Greek Experience

How to Use Your Greek Experience in an Interview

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With some negative stereotypes perpetuating about sororities, you may fear your Greek connection could be a drawback. But being an Alpha Phi gives you amazingly marketable skills you may not have even considered.

First, remember that there are also plenty of positive connotations about Greek life that precede you. Many managers for entry level roles seek people who were involved in the Greek system, because they’re typically personable and know how to work with others. On top of that, if you have helped on a committee, gathered donations, assisted with recruitment or held an office, hiring managers will want to know. If you were president of your chapter, just think: Running a chapter is like running a small business.

Your Alpha Phi job-relatable skills:

1. Time Management. You may fondly remember all the required Alpha Phi events as being a ton of fun, but you combined those with academic success, extracurricular activities and maybe even work. Translate that to a job interview and you might say, “Required attendance at Greek functions and maintaining minimum GPA improved my time-management skills.” Showing up on time, getting your work done on deadline and knowing when to take breaks are all crucial elements of any work situation.

2. Teamwork. Being a member of Alpha Phi means that you often worked with your sisters to plan events, volunteer, even keep your house clean and generally keep the chapter running smoothly. The ability to function well with a group of people and achieve your goals together has huge implications for your career.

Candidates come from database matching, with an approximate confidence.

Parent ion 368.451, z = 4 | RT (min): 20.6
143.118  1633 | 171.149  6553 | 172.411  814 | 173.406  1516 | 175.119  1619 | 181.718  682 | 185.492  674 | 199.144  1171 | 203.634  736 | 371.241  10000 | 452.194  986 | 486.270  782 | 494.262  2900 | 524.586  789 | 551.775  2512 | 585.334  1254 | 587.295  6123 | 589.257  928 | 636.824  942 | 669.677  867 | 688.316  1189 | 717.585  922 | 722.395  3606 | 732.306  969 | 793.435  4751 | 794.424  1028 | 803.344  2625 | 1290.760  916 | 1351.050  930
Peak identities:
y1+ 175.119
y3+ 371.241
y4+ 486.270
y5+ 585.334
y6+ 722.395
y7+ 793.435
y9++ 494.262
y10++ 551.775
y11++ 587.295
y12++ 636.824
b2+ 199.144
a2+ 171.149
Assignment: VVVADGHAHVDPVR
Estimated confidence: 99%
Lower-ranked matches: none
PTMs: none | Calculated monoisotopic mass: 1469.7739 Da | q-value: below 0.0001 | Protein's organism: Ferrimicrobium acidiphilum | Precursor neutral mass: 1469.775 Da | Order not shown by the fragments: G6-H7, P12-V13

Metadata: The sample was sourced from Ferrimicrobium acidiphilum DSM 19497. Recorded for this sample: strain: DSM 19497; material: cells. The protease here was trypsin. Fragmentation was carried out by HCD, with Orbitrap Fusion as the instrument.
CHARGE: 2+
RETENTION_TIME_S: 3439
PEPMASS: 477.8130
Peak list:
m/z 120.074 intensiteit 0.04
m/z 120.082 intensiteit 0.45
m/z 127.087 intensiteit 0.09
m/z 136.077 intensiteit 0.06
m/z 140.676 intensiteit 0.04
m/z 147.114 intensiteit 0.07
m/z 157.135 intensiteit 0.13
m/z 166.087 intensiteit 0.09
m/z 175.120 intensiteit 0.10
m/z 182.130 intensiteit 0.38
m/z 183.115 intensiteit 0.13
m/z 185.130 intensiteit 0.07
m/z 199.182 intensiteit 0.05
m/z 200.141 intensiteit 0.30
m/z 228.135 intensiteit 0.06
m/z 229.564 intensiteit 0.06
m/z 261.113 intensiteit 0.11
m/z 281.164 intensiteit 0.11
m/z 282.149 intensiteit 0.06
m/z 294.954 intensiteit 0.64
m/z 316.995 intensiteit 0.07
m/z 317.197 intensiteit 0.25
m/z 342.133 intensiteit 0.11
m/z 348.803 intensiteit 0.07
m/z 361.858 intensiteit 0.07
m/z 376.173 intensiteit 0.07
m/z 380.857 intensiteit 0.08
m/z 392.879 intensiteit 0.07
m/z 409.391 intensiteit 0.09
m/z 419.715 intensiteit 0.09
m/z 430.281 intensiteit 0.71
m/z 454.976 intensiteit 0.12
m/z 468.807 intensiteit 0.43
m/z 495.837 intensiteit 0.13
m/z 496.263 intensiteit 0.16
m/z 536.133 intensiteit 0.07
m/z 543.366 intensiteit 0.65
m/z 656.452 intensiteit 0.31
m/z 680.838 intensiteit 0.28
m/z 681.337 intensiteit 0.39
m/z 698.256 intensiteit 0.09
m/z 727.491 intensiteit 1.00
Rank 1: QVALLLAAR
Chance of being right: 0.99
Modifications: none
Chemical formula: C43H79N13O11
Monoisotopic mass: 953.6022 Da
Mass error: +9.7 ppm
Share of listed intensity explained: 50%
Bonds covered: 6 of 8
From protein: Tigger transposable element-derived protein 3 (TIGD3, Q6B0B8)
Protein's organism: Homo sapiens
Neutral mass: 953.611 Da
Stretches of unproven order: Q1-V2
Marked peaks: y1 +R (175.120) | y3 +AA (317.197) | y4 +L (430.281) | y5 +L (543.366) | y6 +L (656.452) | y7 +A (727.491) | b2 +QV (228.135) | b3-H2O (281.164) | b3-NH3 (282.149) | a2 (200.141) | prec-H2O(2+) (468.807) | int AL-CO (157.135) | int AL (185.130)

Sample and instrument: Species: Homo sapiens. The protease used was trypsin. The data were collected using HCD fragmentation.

3. Commitment. When you were initiated as an Alpha Phi, you made commitments to follow policies and procedures. Maybe it wasn’t always easy, but you did it. You followed through, which is a valuable quality to an employer.

3. Communication. You have become an Alpha Phi brand ambassador, educating potential new members and then fulfilling traditions and lessons for new initiates. All of this has left you with the very useful skill of being able to convey a message in a clear and informative way.

4. Money Management. If you had anything to do with the chapter budget, planned an event or collected donations, you likely managed money. If not, you certainly learned to manage your finances, budgeting enough for essentials and Alpha Phi expenses—maybe you saved up to pay for your red dress or an Alpha Phi sweatshirt. This shows budgeting know-how.

5. Leadership. What role did you have at your chapter? Even if you weren’t an executive officer, what about being a Big—you were a mentor and leader of some sort, and it’s worth mentioning.

6. Community Involvement. Undoubtedly, you took part in some volunteer work through Alpha Phi. It shines the light on your philanthropy, as well as your ability to look outside of yourself and see the bigger picture. If you ran a charity event, talk about how much money you brought in, how many volunteers you recruited, the growth from previous years, etc.

What NOT to do:
1. Don’t use specific Greek, Alpha Phi or school jargon, unless you know your interviewer will understand the references.
2. Don’t use the terms sister or brother; stick with “member.” It’s just more professional.
3. Don’t talk about all the fun parties you went to every night, unless you’re referring to the planning that went into them and how you were involved.
4. Don’t gush. Expressing your passion for Alpha Phi is OK, as long as you balance it with the specific aspects of your experience that relate to a work situation.